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Radiation Exposure

From Annual Mammography

Increases Breast Cancer Risk in Young High-Risk Women

Fran Lowry  

(eMedicine Clinical Reference Magnetic Resonance Mammography)

December 2, 2009 (Chicago, Illinois) — The low doses of radiation associated with annual screening mammography could be placing high-risk women in even more jeopardy of developing breast cancer, particularly if they start screening at a young age or have frequent exposure, according to new research presented here at the Radiolo-gical  Society of North America 95th Scientific Assembly and Annual Meeting.

A meta-analysis of 6 studies found that women with BRCA1 or BCRA2 gene mutations or a family history of breast cancer who were exposed to radiation, either from mammography or chest x-rays, before the age of 20 had a risk for breast cancer that was 2.5 times higher than their counterparts who were not exposed to radiation (95% confidence interval [CI], 1.9 - 3.2).

The analysis, which examined 9420 high-risk women, also found that 5 or more mammograms increased risk 2.5-fold (95% CI, 1.6 - 3.9), Marijke C. Jansen-van der Weide, PhD, from the University Medical Center Groningen in the Netherlands, reported.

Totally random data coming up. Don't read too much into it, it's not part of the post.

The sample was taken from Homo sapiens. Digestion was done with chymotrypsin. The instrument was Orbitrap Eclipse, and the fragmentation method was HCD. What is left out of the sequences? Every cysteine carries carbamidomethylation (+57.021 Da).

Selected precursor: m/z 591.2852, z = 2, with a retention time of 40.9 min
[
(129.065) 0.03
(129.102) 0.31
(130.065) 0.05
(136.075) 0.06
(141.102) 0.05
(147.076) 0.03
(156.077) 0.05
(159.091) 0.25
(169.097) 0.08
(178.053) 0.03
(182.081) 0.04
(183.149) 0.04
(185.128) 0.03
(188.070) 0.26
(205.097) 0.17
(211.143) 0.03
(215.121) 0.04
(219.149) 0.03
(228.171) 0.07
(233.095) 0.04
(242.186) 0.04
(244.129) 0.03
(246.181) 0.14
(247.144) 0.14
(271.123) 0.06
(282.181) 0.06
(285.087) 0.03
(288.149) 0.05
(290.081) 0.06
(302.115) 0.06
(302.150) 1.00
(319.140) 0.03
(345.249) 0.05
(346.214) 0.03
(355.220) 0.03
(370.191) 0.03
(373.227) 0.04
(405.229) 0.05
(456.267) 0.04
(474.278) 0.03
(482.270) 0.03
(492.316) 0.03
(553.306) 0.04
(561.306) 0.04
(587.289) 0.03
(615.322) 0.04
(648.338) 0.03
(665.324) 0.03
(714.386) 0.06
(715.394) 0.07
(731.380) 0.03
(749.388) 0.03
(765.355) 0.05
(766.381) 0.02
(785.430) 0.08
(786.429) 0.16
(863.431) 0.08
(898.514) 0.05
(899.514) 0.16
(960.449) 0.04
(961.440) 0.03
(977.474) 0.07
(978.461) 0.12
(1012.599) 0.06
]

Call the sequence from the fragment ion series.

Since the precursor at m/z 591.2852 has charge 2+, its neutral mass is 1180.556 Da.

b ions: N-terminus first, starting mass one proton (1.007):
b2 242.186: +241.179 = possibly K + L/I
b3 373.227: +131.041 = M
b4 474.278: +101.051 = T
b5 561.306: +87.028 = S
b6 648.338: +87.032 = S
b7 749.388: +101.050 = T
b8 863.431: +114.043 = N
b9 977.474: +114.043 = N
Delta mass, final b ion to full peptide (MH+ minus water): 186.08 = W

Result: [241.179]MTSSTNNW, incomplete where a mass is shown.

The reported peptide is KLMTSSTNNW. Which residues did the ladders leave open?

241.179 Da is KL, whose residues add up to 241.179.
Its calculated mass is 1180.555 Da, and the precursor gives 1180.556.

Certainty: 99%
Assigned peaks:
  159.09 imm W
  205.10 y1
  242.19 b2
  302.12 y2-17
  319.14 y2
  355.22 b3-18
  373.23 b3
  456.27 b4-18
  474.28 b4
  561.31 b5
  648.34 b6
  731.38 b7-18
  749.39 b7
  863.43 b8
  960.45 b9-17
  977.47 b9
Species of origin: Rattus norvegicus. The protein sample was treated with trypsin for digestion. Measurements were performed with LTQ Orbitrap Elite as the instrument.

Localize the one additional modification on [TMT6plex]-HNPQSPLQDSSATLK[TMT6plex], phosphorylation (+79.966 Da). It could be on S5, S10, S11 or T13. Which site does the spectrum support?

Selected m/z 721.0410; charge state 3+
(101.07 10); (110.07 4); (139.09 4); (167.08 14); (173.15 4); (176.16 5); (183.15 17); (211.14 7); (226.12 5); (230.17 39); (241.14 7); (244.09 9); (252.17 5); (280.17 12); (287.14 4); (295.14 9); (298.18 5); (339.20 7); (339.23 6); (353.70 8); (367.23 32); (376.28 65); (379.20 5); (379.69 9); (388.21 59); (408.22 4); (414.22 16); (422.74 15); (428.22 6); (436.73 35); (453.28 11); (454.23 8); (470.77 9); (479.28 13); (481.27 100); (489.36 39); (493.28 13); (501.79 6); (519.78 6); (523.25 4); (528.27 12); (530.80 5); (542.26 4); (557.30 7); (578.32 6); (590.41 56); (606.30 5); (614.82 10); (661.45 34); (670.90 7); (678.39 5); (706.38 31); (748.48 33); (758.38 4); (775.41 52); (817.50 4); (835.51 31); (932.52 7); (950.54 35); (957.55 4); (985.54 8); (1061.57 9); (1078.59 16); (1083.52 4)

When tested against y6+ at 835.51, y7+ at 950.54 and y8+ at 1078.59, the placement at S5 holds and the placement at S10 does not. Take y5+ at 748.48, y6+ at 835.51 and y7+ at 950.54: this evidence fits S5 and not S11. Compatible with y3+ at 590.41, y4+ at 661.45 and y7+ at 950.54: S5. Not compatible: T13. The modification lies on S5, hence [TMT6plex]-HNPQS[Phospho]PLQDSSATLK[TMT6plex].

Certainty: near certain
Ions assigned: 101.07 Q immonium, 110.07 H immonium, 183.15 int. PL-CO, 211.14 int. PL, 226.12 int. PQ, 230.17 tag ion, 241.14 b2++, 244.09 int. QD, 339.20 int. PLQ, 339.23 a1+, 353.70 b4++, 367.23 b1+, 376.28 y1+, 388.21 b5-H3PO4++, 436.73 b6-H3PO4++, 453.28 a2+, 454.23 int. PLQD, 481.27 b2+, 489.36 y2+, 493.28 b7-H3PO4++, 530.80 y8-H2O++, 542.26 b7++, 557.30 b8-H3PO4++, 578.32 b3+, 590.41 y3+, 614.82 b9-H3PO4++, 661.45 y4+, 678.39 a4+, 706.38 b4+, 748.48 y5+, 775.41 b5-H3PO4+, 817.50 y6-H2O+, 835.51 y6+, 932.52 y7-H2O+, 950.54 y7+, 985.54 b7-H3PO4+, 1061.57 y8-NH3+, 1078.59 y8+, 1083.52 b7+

Overall, exposure to low-dose radiation increased breast cancer risk by a nonsignificant 1.5 times, compared with no exposure, Dr. Jansen-van der Weide said.

The mean age of the women in the analysis was 45 years. The cumu-lative dose of radiation they received ranged from 0.3 to 24 mSv.

"The take-home message here is that high-risk women who are younger should be careful about mammography screening," she told Medscape Radiology. "Because they are young, they also have dense breasts, which poses a problem with mammo-graphy. They should explore alternative screening methods."

The average woman has a 10% chance of developing breast cancer during her lifetime. In comparison, women who are carriers of the BRCA1 gene mutation have a 57% chance, and BRCA2 carriers have a 49% chance of developing breast cancer. Screening these women must start at an early age, since many will get breast cancer in their 30s or 40s, Dr. Jansen-van der Weide said.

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